Baby of the Family

by Gita M. Smith

It is no compliment to tell someone, “You're smarter than you think you are. Give yourself more credit.” Even when spoken kindly, those words really mean, “You are too dumb to know your own worth.”

 I know an exceptional amount about smart and dumb. I am the seventh child of the formidable American baron John D. Rockefeller and last place holder in his brood of feverish overachievers.

The eldest, David, has become a world famous financier and director of the International Monetary Fund. He sends me a yearly, pre-printed birthday card signed by someone on staff.

Kathleen, the next, has a seat in the NY Stock Exchange and runs a bank. In all emails and the occasional written note, she closes with, “Yours truly.”

Monty, the third, graduated summa cum laude from Oxford and kept the academic gown on. He is now a don at Oxford and a specialist in rhetoric of the Renaissance.  He calls on birthdays and wishes me “good health.”

George, who started out on the wrong foot and seemed attracted to sports, at first,
is now a judge on the fifth Circuit Court of Appeals where he votes, every time, for big business. He vacations every summer at Martha's Vineyard en famille and calls late at night to ask if I know where the key to the boatshed is. I never do.

Sheila, a whimsical and musical child, “grew out of” her folly and surprised even herself at how dictatorial she could be. Sheila is the top administrator in the U.S. Department of Education where, every day, she hangs up her phone on the pleas of teachers and principals from all 50 states. At quitting time, she drives directly to a bar on DuPont Circle where she drinks scotch neat with her antidepressants.

The sibling born just 11 months before me is my nearest and dearest: Chloe. Her upbringing was delayed when I was born. Mother wanted me to catch up to Chloe so she would not have to do everything twice. When I became of age to be potty trained, Chloe was trained as well.

Years later, when her life took a bad turn, she said, “It was bound to happen sooner or later. I was lucky enough to be left to shit my pants a year longer than most kids. Now my luck has run out.”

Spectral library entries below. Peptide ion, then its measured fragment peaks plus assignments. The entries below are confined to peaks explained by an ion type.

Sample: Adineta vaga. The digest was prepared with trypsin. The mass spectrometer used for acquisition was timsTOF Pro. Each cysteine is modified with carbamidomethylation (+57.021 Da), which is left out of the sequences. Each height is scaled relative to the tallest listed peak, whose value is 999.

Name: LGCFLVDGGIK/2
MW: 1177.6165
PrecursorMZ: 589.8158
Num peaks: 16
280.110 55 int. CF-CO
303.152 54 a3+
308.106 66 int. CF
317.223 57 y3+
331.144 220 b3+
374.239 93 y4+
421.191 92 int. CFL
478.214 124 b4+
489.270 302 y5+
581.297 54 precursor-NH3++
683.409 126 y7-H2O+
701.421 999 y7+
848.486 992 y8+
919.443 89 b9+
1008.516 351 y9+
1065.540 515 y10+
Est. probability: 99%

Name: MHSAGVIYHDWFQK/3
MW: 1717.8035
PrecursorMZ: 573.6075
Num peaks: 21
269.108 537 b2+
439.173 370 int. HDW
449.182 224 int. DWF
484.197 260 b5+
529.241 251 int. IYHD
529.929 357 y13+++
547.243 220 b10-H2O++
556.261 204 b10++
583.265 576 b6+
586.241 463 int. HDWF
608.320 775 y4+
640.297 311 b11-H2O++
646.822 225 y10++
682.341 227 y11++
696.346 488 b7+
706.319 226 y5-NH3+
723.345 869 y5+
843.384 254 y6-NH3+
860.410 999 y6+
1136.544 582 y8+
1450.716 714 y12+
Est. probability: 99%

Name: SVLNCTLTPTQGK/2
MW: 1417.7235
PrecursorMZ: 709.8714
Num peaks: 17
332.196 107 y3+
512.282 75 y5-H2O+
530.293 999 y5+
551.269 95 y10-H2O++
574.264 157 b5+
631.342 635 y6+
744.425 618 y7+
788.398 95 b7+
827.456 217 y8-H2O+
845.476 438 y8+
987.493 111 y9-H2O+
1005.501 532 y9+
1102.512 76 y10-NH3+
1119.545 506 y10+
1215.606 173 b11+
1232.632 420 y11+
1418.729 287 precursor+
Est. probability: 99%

Chloe, alone, did not undergo the normal Rockefeller scrutiny by our parents because from the earliest age, she was a mathematical wizard. It was just assumed that she would follow her inclinations and go on to get a PhD from some prestigious school and win the Nobel Prize in Math at some future date.

Father didn't have to break her as he had broken the unfortunate Sheila, who only wished to study the violin. Or George, a natural athlete who bested the Olympic record for the mile, just for fun, one afternoon on the track at Yale just because he could. Fleetness and musical affinity and whimsy were, my parents believed, unworthy traits for Rockefellers. Ours was a gene pool meant for the serious exploits of the world. Mother and Daddy used whatever means necessary to mold us into leaders.
If a child resisted, they used cold disapproval, shaming, mocking and if necessary, financial threats.

Which brings the story to me. I, Samuel Harrison Rockefeller, unwanted seventh child, inconvenience to my mother and disappointment to my father, am not an achiever. I am not tall enough for politics, nor short enough to be a jockey. I have no particular talents either intellectual or physical. I am not sickly but neither am I fit. A sedentary life reading books is not the route to health, it turns out.

No, all my parents' urgings, threats and shunning did not crack my shell one iota. They have not remade me in their image and now, as I turn 40, they no longer try.  I have every comfort and freedom I desire, traveling when and where I wish. I live off the investments made on my inheritance, which I received at age 21 thanks to my great-grandfather, William.  I do not work. I glide through the days of my life.
I see my siblings once a year when we all show up, as if required by law, to eat Thanksgiving dinner at the ancestral Adirondack Rockefeller home.
A more sober event you could not find in all of America. It is apparent with every bite how much my siblings hate each other. Competition will do that to a family. No matter how well they succeed, someone else at that table has earned more, written better, been covered with more awards and honors.
All but me.
They love me, my siblings do. I am no threat to anyone. They look at me — the baby of the family -- and make a certain face that says, “There but for the grace of God...”  
I am the one they draw aside and whisper to. I am the one they gossip with about the others. I am the one invited to come to their “little places” in Spain and Switzerland and Christ Church for a visit. I am the one their jewelled wives and well-fed husbands like to sit with because I will be genuinely interested in news of their children's happiness.

One year, at Thanksgiving, Chloe asked me, “Sammy, how did you do it? How did you escape the Rockefeller curse?”

“Well, partly, they were exhausted,” I said. “And partly it was in my nature. I never showed promise. I never aspired. And I didn't care if I pleased them.”

My sister looked at me doubtfully.

“No, really! I didn't give two shits whether Mother and Daddy were proud of me. The only person I cared about for the first 13 years of my life was you."

Chloe smiled at me with both dimples, which meant she was very pleased. “Then I saved you?”

“Yep,” I said. “You made me what I am today.”

We hugged, and she pulled a joint from her skirt pocket, and we went up on the roof of our famous ancestral home and got famously stoned under a diamond-studded sky.